Class is permanent: DJ came to the fore when scoring the winner in the 1970 League Cup final when still an embryo. He forged an excellent Rangers career on the back of his goals – 210 in 546 appearances – but was also regarded as a ball-playing centre-half. He played with distinction as a teenager in a European final. His versatility probably harmed him slightly as he won only 14 caps but he is remembered with great affection by Rangers fans for playing a leading part in two trebles. Jovial and prone to a wisecrack in his media work, Johnstone was a serious player who could have excelled in the libero role. He would say he preferred a sausage roll. He had an appetite for goals and trophies if not one for sustained running.
View from the terracing: Slightly obscured by his massive frame.
48. David Cooper 1956-1995
Show me your medals: With Rangers won three titles, three Scottish Cups and seven League Cups. Won Scottish Cup with Motherwell. 24 caps.
Class is permanent: His tragically premature death may invite unworthy suggestions that Cooper is included for sentimental reasons. This is rebutted with the assertion that the winger became a legend with three clubs: Clydebank, Rangers and Motherwell. He was one of those players who regarded football as a puzzle to be solved by a quick mind but at a leisurely pace. He confounded opponents, never ran away from them. He had a substantial career but consider the moments that stay in the mind: the keepie-uppie goal against Celtic at Hampden, the free-kicks that flew into the net as if directed by remote control, the almost apologetic trudge back to the half-way line after he created or scored a goal. His most significant strike was the penalty against Wales in 1985 that took Scotland to the World Cup finals in Mexico. It was the most wonderful example of grace under pressure.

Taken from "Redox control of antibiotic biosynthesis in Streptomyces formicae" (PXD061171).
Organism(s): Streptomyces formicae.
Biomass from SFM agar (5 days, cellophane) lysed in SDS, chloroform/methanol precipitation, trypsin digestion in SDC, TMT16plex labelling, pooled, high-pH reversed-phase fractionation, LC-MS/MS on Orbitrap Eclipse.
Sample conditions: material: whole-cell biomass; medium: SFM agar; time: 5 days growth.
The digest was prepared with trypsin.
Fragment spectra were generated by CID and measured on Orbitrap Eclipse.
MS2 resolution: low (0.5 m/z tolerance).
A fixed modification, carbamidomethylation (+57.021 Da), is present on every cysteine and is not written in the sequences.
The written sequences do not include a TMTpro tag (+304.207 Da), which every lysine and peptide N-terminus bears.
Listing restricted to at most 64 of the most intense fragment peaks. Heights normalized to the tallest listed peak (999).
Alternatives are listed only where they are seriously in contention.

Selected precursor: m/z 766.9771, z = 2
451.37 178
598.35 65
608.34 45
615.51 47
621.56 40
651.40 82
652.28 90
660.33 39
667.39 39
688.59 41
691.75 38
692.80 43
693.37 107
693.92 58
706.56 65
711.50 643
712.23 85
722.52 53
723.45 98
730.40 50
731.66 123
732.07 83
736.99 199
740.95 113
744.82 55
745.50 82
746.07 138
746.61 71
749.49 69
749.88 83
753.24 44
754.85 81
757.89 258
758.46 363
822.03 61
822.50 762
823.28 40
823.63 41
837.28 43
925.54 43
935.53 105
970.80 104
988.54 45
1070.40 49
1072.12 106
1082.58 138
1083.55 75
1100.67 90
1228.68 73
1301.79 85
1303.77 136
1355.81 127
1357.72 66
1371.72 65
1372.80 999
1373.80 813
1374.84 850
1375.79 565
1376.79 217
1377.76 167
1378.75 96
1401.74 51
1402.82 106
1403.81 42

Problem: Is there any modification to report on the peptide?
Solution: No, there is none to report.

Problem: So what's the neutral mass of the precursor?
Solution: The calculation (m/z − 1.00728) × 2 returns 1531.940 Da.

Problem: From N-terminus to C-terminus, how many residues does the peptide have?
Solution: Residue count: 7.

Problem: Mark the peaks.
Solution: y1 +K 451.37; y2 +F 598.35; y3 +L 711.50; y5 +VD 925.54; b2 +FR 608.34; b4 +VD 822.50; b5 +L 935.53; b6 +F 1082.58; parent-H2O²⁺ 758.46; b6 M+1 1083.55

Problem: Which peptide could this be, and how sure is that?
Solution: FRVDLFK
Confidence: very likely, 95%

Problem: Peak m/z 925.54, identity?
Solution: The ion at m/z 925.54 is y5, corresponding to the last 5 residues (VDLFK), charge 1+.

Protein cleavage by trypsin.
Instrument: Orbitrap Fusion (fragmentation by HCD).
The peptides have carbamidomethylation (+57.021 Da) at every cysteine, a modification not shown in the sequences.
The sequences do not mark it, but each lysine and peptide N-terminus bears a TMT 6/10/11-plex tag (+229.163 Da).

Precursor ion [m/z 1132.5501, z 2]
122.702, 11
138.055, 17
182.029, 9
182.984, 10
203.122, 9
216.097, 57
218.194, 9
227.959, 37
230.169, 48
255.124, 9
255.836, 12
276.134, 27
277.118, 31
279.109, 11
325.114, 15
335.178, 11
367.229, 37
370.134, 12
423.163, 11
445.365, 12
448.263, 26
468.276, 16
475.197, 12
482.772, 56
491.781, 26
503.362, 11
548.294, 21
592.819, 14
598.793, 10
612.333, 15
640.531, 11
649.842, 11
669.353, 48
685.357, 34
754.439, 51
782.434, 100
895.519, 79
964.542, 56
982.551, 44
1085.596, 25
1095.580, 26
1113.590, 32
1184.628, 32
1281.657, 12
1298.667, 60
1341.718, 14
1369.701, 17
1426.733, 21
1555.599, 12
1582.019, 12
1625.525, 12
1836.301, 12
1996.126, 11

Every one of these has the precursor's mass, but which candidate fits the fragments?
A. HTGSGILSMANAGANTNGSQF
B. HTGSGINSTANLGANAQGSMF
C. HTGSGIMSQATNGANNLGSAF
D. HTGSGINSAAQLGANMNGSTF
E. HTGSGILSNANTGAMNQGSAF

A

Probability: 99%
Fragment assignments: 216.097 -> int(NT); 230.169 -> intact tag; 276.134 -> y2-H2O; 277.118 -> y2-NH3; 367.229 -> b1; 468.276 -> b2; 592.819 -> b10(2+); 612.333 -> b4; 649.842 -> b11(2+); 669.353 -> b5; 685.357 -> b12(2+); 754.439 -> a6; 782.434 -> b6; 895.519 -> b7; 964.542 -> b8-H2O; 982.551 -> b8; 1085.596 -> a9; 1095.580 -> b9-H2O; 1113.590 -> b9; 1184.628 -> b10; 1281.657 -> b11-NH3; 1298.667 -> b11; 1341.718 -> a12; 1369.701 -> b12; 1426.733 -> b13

View from the terracing: You are allowed to beat the guy just the once, Davie.
47. Paul Lambert 1969-
Show me your medals: Scottish Cup with St Mirren; Champions League with Borussia Dortmund; with Celtic, four titles, three Scottish Cups and two League Cups. Capped 40 times.
Class is permanent: Lambert serves an example of the pioneering spirit that once saw Scots running the Empire, and we don't mean the theatre. He seemed destined for a middling career in his home country before signing for Borussia Dortmund and winning a Champions League. The final was won after Lambert marked Zinedine Zidane out of the match. This was the speciality of the lad from Linwood. He was regularly unobtrusive but consistently influential in matches. His occasional capacity for the spectacular shot was the extravagant flourish to a game based on reading the intentions of opponents and covering for the fallibilities of colleagues. Lambert was a team player and it is no surprise that these teams won major trophies from St Mirren through Borussia to Celtic.